A quest to have some portable toilets placed along the South Fork of the Clearwater River for steelhead anglers has led Butch Suor of Stites on a mission to change the way money generated from salmon and steelhead permits is allocated.
Last fall, Suor called the Idaho Department of Fish and Game and asked for the toilets. He was told there wasn’t enough money in its budget to do so. That irked him, and he started doing some digging.
Earlier this month, he presented his findings to the Idaho Fish and Game Commission during a public hearing at Lewiston. Salmon and steelhead tags cost $12.75 for residents and $25.75 for nonresidents. But only $4 actually goes to regional offices to pay for managing the fishery, with another $1.75 going to vendors.
“Administration is taking 63 percent of resident tags and 83 percent of nonresident tags. To us as sportsmen, this is too much,” he said during his allotted three minutes to address commissioners.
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Neither the department nor commissioners have the power to change the allocation, which is set by the Idaho Legislature.
He asked the commissioners to look into it. He is also hoping anglers take notice of the permit allocation statute and lobby their legislators to change it.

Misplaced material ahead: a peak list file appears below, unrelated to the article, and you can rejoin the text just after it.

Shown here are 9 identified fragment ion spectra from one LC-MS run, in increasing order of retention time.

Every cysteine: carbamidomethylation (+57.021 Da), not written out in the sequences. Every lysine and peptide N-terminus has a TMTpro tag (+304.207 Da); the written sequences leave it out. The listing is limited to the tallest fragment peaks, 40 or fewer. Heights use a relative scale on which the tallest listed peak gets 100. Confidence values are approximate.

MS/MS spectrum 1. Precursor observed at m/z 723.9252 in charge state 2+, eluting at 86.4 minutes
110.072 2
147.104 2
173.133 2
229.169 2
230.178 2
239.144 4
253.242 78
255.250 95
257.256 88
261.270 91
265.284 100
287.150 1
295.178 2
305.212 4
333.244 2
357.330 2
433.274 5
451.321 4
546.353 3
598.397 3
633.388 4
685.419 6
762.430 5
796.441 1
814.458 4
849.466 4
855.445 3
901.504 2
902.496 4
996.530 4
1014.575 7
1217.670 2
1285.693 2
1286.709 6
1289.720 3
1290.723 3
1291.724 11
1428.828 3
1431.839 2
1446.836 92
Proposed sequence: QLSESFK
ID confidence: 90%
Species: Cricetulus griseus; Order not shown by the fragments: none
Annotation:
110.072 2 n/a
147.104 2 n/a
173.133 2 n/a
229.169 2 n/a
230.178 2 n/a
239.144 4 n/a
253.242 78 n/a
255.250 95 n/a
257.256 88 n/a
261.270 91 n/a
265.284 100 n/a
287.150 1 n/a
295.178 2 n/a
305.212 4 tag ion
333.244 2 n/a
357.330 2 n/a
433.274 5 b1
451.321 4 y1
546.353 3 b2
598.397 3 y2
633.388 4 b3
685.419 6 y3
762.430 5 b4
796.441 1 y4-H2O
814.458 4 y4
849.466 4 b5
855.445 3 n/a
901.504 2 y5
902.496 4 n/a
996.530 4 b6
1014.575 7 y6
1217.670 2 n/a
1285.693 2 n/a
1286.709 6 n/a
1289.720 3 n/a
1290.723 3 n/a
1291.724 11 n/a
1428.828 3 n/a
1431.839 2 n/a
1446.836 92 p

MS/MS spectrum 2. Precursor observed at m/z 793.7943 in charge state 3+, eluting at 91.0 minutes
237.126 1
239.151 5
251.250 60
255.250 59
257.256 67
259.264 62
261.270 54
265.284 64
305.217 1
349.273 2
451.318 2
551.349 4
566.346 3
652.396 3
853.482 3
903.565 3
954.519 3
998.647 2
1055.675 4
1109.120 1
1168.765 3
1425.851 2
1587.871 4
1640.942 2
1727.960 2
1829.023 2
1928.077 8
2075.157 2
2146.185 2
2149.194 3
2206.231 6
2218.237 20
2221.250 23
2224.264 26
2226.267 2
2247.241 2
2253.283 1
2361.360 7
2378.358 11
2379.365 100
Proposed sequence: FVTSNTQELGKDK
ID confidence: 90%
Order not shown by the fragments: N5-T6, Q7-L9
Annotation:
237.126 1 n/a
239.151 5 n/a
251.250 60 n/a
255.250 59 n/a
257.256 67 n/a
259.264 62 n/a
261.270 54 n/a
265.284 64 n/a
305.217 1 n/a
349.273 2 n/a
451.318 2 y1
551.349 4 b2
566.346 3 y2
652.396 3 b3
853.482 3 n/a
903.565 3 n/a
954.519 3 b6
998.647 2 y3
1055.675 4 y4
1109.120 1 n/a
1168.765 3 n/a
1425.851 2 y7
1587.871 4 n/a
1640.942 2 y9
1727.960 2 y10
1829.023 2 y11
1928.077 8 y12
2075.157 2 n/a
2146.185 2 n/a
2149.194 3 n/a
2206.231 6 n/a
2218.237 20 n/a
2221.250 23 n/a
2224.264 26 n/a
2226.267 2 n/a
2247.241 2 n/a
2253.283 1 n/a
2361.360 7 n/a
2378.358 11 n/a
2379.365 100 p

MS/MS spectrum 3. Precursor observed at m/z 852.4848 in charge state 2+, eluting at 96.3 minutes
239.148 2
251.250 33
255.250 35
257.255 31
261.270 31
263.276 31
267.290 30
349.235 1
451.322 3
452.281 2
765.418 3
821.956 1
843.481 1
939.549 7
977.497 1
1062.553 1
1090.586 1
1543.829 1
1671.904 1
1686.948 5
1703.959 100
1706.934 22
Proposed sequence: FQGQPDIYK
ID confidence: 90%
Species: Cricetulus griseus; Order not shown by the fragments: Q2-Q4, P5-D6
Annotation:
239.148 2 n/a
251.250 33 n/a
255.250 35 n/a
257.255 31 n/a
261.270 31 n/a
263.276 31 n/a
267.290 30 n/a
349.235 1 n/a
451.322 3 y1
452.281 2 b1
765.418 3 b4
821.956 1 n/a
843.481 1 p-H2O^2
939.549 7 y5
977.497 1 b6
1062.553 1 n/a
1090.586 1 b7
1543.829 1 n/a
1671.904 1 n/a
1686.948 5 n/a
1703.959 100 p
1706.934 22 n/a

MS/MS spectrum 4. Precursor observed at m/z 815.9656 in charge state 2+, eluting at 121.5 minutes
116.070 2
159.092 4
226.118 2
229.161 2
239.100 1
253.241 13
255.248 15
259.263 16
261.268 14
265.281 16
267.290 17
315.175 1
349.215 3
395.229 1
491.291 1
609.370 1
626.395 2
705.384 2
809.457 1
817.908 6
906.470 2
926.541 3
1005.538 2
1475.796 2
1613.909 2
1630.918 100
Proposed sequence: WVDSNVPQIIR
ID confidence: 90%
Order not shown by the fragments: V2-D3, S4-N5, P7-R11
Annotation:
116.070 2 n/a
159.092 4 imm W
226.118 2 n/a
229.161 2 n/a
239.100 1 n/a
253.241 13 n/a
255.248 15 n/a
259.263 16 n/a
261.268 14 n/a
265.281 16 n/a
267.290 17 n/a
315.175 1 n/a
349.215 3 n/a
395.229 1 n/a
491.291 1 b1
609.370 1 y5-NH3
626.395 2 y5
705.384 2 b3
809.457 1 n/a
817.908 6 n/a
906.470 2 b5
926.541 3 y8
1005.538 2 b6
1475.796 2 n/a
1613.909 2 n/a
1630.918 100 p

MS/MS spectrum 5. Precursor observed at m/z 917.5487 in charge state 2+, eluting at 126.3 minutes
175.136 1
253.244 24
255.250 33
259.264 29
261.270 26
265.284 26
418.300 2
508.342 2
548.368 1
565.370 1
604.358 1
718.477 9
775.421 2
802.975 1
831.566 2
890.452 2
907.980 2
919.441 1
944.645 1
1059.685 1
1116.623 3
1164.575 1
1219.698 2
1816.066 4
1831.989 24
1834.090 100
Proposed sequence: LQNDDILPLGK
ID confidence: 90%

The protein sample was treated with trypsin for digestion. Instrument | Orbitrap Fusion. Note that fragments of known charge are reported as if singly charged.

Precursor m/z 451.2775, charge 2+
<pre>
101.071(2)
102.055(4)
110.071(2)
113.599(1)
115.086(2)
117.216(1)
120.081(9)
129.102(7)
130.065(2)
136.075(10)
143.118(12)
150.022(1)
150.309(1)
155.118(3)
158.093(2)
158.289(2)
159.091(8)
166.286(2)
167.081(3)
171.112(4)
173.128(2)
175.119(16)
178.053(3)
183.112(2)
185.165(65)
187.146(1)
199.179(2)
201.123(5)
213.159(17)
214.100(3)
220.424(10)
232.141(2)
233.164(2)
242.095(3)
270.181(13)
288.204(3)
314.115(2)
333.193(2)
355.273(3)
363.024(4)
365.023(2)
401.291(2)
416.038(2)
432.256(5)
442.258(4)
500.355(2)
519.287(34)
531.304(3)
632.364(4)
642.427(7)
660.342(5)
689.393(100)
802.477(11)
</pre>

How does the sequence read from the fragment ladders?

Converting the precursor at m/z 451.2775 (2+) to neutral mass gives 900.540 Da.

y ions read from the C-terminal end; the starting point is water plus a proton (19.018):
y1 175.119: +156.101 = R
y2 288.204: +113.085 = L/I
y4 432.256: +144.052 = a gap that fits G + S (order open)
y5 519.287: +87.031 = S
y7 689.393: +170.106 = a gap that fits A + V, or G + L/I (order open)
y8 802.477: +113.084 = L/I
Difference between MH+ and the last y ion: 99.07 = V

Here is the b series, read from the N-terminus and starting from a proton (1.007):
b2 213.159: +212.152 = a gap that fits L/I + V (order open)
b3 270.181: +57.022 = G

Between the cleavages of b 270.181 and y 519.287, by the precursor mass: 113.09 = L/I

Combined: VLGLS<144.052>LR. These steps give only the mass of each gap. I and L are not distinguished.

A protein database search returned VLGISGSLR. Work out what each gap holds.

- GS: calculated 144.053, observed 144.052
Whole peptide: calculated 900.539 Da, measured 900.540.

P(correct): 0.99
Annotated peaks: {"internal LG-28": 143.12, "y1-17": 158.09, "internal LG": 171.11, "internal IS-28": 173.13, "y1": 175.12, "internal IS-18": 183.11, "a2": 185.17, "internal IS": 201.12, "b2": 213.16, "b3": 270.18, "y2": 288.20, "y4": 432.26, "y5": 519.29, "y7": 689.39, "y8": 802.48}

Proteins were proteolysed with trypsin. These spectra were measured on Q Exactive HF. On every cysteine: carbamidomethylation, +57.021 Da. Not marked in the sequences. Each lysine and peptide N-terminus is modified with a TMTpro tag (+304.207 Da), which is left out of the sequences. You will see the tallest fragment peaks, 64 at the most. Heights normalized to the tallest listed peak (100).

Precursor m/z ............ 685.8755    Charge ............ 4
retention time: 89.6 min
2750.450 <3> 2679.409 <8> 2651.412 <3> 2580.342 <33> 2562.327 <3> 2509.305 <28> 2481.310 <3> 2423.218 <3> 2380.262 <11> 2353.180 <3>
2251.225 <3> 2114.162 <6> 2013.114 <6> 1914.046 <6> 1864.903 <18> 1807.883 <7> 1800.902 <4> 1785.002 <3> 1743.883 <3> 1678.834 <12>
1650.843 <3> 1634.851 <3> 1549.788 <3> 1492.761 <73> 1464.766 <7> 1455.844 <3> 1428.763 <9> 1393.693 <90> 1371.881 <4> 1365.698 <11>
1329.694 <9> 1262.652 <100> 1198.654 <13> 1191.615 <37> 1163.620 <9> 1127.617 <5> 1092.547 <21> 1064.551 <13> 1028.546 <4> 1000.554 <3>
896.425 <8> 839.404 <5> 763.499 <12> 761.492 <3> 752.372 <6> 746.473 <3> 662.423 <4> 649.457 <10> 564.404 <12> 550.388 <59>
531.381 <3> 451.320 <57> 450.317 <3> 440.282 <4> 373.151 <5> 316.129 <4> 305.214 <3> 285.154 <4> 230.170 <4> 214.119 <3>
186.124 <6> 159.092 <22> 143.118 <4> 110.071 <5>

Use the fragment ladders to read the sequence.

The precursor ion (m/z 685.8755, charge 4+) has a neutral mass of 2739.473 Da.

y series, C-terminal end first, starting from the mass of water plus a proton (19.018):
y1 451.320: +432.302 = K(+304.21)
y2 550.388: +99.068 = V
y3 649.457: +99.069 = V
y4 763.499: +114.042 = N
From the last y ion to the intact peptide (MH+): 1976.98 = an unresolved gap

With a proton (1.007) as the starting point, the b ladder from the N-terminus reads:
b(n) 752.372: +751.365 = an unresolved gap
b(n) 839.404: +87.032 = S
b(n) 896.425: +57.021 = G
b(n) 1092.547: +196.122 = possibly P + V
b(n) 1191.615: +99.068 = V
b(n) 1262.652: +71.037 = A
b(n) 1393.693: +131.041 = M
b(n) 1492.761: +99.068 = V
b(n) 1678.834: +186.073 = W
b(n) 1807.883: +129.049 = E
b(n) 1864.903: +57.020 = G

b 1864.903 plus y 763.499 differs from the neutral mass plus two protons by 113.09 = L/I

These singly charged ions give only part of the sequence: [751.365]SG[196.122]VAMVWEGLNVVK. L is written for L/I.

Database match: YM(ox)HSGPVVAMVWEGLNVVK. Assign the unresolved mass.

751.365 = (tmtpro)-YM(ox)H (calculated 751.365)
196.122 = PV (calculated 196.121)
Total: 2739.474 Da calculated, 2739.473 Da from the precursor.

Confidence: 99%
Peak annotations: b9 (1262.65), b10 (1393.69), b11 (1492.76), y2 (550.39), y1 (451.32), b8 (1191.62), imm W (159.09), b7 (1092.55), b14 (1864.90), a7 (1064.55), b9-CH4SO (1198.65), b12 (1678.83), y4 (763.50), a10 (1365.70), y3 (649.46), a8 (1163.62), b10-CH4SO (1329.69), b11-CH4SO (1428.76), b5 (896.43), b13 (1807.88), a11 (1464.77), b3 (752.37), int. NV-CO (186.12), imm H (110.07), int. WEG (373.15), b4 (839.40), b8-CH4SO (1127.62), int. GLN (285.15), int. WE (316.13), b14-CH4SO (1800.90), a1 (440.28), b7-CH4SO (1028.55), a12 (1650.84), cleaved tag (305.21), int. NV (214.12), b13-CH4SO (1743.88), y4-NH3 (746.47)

“The sportsmen of Idaho need to be aware, because the sportsmen are going to need to go to the Legislature to get it changed,” he said.
Suor believes salmon and steelhead permits are a bargain. A salmon tag allows anglers to catch 20 spring and 20 fall chinook and as many as 40 steelhead per year.
“One salmon pays for your tag,” he said. “It’s $10 a pound in the store.”
Anglers he talks to would be willing to pay more than $20 for permits. But he said it makes no sense to raise fees until the allocation has changed. For example, if the permit prices were raised, along with other hunting and fishing fees, the state statute would still only give regional offices a $4 cut of the permit.
“It won’t do any good to raise tag prices until this allocation of monies is reviewed and changed to a healthy percentage (of the tag price),” he said.
Suor said that money could be used for items like toilets, the purchase or lease of fishing access sites, access for handicapped anglers, improvement of access sites, fish cleaning facilities and to hire more staff to manage fisheries.